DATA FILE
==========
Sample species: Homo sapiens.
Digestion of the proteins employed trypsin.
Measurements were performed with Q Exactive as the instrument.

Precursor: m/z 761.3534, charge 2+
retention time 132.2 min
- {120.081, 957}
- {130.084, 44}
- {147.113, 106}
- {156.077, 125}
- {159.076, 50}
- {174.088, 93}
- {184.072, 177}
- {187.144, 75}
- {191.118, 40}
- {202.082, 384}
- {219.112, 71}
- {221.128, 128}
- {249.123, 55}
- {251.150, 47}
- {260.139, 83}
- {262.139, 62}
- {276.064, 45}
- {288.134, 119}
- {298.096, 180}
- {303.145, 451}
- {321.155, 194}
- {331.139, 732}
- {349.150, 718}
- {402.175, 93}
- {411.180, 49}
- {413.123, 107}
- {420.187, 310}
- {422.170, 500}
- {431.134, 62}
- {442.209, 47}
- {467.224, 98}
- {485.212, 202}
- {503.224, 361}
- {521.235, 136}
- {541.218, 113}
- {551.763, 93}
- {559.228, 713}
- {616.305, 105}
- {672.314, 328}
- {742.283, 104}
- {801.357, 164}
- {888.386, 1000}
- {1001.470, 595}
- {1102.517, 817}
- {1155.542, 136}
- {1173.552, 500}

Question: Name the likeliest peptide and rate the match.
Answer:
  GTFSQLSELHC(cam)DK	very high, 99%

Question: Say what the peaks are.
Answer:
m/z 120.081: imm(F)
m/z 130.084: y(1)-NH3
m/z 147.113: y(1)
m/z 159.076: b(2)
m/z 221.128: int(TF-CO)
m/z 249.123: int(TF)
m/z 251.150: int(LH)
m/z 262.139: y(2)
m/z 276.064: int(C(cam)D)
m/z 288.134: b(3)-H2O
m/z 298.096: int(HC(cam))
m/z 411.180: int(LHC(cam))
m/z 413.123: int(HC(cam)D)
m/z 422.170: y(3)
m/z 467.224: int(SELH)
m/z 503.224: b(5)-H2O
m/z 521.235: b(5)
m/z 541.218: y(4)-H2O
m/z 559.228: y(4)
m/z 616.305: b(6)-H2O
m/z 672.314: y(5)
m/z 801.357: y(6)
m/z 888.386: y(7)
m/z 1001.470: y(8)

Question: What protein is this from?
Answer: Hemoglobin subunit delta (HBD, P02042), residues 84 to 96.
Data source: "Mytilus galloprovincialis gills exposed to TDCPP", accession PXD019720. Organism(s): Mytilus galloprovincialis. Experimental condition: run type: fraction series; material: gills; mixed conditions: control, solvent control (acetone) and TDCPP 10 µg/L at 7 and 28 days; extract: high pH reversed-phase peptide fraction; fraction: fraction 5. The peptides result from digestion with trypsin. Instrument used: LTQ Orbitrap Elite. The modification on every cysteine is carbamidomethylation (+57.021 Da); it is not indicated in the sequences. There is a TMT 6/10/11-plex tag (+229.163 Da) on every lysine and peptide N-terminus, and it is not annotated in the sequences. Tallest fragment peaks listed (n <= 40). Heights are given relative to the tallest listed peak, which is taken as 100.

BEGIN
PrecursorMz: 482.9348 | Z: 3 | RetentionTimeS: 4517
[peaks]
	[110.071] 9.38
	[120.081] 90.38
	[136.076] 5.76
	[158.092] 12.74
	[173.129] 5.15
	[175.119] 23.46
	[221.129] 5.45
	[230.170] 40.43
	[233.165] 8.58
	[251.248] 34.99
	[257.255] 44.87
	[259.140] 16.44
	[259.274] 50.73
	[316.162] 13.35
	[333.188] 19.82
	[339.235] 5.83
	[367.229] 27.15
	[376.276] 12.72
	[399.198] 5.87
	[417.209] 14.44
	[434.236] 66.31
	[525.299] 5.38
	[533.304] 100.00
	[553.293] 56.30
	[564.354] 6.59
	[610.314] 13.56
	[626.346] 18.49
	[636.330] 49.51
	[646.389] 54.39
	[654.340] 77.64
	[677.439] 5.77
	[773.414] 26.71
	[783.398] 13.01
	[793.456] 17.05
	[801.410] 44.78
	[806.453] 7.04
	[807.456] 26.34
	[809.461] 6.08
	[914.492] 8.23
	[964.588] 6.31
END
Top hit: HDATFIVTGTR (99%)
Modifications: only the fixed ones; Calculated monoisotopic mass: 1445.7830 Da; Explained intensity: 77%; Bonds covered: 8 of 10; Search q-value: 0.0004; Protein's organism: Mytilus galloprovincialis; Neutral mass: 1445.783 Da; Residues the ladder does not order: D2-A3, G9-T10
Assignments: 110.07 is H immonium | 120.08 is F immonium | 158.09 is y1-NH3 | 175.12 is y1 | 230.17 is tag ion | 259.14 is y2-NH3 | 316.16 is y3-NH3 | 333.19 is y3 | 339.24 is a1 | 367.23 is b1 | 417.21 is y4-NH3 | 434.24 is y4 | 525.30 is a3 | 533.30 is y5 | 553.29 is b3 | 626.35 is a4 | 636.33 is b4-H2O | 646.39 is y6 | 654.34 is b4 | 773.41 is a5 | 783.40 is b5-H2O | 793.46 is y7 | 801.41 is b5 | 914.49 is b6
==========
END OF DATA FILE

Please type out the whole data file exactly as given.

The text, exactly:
Sample species: Homo sapiens.
Digestion of the proteins employed trypsin.
Measurements were performed with Q Exactive as the instrument.

Precursor: m/z 761.3534, charge 2+
retention time 132.2 min
- {120.081, 957}
- {130.084, 44}
- {147.113, 106}
- {156.077, 125}
- {159.076, 50}
- {174.088, 93}
- {184.072, 177}
- {187.144, 75}
- {191.118, 40}
- {202.082, 384}
- {219.112, 71}
- {221.128, 128}
- {249.123, 55}
- {251.150, 47}
- {260.139, 83}
- {262.139, 62}
- {276.064, 45}
- {288.134, 119}
- {298.096, 180}
- {303.145, 451}
- {321.155, 194}
- {331.139, 732}
- {349.150, 718}
- {402.175, 93}
- {411.180, 49}
- {413.123, 107}
- {420.187, 310}
- {422.170, 500}
- {431.134, 62}
- {442.209, 47}
- {467.224, 98}
- {485.212, 202}
- {503.224, 361}
- {521.235, 136}
- {541.218, 113}
- {551.763, 93}
- {559.228, 713}
- {616.305, 105}
- {672.314, 328}
- {742.283, 104}
- {801.357, 164}
- {888.386, 1000}
- {1001.470, 595}
- {1102.517, 817}
- {1155.542, 136}
- {1173.552, 500}

Question: Name the likeliest peptide and rate the match.
Answer:
  GTFSQLSELHC(cam)DK	very high, 99%

Question: Say what the peaks are.
Answer:
m/z 120.081: imm(F)
m/z 130.084: y(1)-NH3
m/z 147.113: y(1)
m/z 159.076: b(2)
m/z 221.128: int(TF-CO)
m/z 249.123: int(TF)
m/z 251.150: int(LH)
m/z 262.139: y(2)
m/z 276.064: int(C(cam)D)
m/z 288.134: b(3)-H2O
m/z 298.096: int(HC(cam))
m/z 411.180: int(LHC(cam))
m/z 413.123: int(HC(cam)D)
m/z 422.170: y(3)
m/z 467.224: int(SELH)
m/z 503.224: b(5)-H2O
m/z 521.235: b(5)
m/z 541.218: y(4)-H2O
m/z 559.228: y(4)
m/z 616.305: b(6)-H2O
m/z 672.314: y(5)
m/z 801.357: y(6)
m/z 888.386: y(7)
m/z 1001.470: y(8)

Question: What protein is this from?
Answer: Hemoglobin subunit delta (HBD, P02042), residues 84 to 96.
Data source: "Mytilus galloprovincialis gills exposed to TDCPP", accession PXD019720. Organism(s): Mytilus galloprovincialis. Experimental condition: run type: fraction series; material: gills; mixed conditions: control, solvent control (acetone) and TDCPP 10 µg/L at 7 and 28 days; extract: high pH reversed-phase peptide fraction; fraction: fraction 5. The peptides result from digestion with trypsin. Instrument used: LTQ Orbitrap Elite. The modification on every cysteine is carbamidomethylation (+57.021 Da); it is not indicated in the sequences. There is a TMT 6/10/11-plex tag (+229.163 Da) on every lysine and peptide N-terminus, and it is not annotated in the sequences. Tallest fragment peaks listed (n <= 40). Heights are given relative to the tallest listed peak, which is taken as 100.

BEGIN
PrecursorMz: 482.9348 | Z: 3 | RetentionTimeS: 4517
[peaks]
	[110.071] 9.38
	[120.081] 90.38
	[136.076] 5.76
	[158.092] 12.74
	[173.129] 5.15
	[175.119] 23.46
	[221.129] 5.45
	[230.170] 40.43
	[233.165] 8.58
	[251.248] 34.99
	[257.255] 44.87
	[259.140] 16.44
	[259.274] 50.73
	[316.162] 13.35
	[333.188] 19.82
	[339.235] 5.83
	[367.229] 27.15
	[376.276] 12.72
	[399.198] 5.87
	[417.209] 14.44
	[434.236] 66.31
	[525.299] 5.38
	[533.304] 100.00
	[553.293] 56.30
	[564.354] 6.59
	[610.314] 13.56
	[626.346] 18.49
	[636.330] 49.51
	[646.389] 54.39
	[654.340] 77.64
	[677.439] 5.77
	[773.414] 26.71
	[783.398] 13.01
	[793.456] 17.05
	[801.410] 44.78
	[806.453] 7.04
	[807.456] 26.34
	[809.461] 6.08
	[914.492] 8.23
	[964.588] 6.31
END
Top hit: HDATFIVTGTR (99%)
Modifications: only the fixed ones; Calculated monoisotopic mass: 1445.7830 Da; Explained intensity: 77%; Bonds covered: 8 of 10; Search q-value: 0.0004; Protein's organism: Mytilus galloprovincialis; Neutral mass: 1445.783 Da; Residues the ladder does not order: D2-A3, G9-T10
Assignments: 110.07 is H immonium | 120.08 is F immonium | 158.09 is y1-NH3 | 175.12 is y1 | 230.17 is tag ion | 259.14 is y2-NH3 | 316.16 is y3-NH3 | 333.19 is y3 | 339.24 is a1 | 367.23 is b1 | 417.21 is y4-NH3 | 434.24 is y4 | 525.30 is a3 | 533.30 is y5 | 553.29 is b3 | 626.35 is a4 | 636.33 is b4-H2O | 646.39 is y6 | 654.34 is b4 | 773.41 is a5 | 783.40 is b5-H2O | 793.46 is y7 | 801.41 is b5 | 914.49 is b6